Reflections on Dollarization
During the past few years, many emerging market countries have suffered severe currency and banking crises. A popular view blames fixed exchange rates--specifically, soft pegs--for these financial meltdowns. Indeed, fixed exchange rates have been so demonized by some adherents to that view that the only alternative for emerging markets seems to be to allow their currencies to float. Other analysts draw a very different lesson from these events. After all, a country cannot have a currency crisis if it does not have a domestic currency in the first place; firms, banks, and households are immune to currency mismatches if all assets and liabilities are denominated in the same currency. The obvious policy recommendation that follows is that full dollarization may, in some cases, be desirable. Some observers forecast that intermediate exchange rate regimes will vanish, as countries move toward corner solutions--with freely-floating exchange rate regimes at one end, hard pegs, such as currency boards or dollarization, at the other. Thus, the current circumstances provide the ingredients for a rich policy debate.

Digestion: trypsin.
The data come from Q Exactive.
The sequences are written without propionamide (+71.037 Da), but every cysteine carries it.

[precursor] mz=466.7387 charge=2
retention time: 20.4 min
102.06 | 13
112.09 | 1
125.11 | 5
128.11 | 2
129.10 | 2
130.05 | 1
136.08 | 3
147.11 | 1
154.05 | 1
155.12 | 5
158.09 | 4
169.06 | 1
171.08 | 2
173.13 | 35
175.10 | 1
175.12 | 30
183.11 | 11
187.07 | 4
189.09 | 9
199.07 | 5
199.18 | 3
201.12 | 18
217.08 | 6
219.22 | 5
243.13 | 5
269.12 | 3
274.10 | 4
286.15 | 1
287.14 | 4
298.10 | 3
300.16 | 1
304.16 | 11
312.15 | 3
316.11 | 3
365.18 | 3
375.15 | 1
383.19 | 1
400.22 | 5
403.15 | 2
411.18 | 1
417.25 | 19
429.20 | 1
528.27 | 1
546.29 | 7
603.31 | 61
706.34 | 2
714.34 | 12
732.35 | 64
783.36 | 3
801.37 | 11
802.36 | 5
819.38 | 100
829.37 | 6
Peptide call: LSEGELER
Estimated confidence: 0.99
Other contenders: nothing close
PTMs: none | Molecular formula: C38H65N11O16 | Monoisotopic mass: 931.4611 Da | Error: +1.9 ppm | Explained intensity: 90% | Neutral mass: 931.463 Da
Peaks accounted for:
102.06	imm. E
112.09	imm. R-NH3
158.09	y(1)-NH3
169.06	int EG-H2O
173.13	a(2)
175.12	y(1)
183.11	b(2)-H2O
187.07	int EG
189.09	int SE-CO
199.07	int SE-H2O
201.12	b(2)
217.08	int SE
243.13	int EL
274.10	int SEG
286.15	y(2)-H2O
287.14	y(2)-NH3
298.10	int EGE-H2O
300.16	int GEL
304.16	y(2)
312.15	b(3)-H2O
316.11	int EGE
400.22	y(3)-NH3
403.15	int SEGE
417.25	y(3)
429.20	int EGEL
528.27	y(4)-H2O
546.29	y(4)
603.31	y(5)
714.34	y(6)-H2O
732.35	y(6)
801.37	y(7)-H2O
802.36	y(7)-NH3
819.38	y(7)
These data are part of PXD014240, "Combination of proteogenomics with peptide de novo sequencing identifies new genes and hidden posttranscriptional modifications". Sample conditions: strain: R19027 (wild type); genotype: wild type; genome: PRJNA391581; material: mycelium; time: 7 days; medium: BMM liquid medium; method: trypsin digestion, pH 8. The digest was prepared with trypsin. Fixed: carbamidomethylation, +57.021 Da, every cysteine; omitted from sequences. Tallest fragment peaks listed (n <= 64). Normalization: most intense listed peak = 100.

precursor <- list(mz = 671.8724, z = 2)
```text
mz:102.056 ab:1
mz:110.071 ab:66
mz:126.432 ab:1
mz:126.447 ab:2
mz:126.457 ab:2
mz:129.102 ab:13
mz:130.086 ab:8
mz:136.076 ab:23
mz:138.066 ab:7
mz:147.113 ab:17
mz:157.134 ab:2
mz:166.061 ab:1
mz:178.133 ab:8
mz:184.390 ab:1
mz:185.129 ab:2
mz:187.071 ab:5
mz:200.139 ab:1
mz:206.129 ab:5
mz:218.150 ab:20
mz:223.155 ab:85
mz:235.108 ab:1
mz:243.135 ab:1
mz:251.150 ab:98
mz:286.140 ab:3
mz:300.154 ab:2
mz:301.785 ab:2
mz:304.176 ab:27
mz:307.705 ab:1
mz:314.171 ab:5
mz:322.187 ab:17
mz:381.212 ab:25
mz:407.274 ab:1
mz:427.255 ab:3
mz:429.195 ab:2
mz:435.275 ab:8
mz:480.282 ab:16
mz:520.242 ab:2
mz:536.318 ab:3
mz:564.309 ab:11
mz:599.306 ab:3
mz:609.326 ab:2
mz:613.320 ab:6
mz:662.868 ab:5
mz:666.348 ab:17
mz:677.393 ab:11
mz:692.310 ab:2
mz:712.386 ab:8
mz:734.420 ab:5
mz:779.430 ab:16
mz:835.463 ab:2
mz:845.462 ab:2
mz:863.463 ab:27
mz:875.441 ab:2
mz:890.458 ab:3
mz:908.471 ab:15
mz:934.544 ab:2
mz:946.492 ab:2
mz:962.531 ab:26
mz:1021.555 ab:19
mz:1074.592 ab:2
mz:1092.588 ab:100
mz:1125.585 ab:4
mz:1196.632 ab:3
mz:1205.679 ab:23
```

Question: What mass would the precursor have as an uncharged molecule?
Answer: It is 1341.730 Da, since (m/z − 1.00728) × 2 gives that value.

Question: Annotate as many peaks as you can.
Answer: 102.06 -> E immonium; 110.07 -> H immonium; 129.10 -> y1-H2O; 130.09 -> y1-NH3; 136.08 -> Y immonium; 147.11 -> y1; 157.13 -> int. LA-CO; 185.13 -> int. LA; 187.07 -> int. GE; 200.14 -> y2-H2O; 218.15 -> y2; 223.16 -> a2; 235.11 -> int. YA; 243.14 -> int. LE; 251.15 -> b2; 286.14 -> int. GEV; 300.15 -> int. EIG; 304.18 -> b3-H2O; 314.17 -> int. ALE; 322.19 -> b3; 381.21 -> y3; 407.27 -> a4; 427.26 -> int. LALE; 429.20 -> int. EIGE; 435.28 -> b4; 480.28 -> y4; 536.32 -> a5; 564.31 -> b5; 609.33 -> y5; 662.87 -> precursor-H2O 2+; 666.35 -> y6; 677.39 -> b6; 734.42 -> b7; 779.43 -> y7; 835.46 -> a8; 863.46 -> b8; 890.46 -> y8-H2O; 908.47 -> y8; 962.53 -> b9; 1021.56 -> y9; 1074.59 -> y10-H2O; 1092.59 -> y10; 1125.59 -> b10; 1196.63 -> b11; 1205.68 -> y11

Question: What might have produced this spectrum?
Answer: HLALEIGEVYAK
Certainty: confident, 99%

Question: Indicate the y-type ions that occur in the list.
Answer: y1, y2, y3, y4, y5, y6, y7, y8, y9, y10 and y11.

|Date of creation:||2001|
|Date of revision:|
|Publication status:||Published in in Alberto Alesina and Robert Barro (eds.), Currency Unions (Stanford: Hoover Institute Press, 2001) (2001): pp. 39-47|
|Contact details of provider:|| Postal: Ludwigstraße 33, D-80539 Munich, Germany|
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- Reinhart, Carmen & Calvo, Guillermo, 2002.
"Fear of floating,"
14000, University Library of Munich, Germany.
- Guillermo A. Calvo & Carmen M. Reinhart, 2000.
"Fixing for Your Life,"
NBER Working Papers
8006, National Bureau of Economic Research, Inc.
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